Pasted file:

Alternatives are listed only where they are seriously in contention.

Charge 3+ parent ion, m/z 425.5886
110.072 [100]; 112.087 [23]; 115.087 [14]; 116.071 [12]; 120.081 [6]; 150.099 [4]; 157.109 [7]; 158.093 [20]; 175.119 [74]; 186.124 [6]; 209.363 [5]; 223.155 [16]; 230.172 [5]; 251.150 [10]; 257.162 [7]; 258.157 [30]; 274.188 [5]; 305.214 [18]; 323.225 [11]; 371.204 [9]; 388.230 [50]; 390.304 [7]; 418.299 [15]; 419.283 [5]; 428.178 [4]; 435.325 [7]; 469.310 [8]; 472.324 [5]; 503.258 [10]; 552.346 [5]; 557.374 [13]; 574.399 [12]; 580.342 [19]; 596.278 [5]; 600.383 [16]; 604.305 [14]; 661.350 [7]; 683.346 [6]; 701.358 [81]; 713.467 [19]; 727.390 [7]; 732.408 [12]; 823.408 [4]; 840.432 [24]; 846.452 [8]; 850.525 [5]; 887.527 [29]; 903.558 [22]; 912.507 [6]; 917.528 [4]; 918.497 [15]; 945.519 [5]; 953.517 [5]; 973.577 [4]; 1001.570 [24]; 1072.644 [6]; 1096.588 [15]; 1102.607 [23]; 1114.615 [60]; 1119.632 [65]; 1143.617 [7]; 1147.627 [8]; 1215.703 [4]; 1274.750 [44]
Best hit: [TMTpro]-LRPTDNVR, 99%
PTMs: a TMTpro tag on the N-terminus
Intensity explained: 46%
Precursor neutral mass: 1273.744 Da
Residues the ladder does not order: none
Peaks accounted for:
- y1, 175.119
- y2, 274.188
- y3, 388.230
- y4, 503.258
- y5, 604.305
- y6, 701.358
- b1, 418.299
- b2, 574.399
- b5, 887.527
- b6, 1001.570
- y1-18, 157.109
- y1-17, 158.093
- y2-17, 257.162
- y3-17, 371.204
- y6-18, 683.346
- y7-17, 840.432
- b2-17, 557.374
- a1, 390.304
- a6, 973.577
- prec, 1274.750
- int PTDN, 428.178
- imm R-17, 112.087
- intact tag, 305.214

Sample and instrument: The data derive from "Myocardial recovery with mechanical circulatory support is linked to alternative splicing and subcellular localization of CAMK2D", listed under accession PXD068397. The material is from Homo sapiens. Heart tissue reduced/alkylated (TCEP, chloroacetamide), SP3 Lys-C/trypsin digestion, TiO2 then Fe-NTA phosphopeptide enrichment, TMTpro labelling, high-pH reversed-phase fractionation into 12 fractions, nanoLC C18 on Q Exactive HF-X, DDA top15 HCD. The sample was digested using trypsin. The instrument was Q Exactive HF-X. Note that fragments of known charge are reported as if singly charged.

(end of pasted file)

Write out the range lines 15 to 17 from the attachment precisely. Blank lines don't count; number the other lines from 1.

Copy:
- y6, 701.358
- b1, 418.299
- b2, 574.399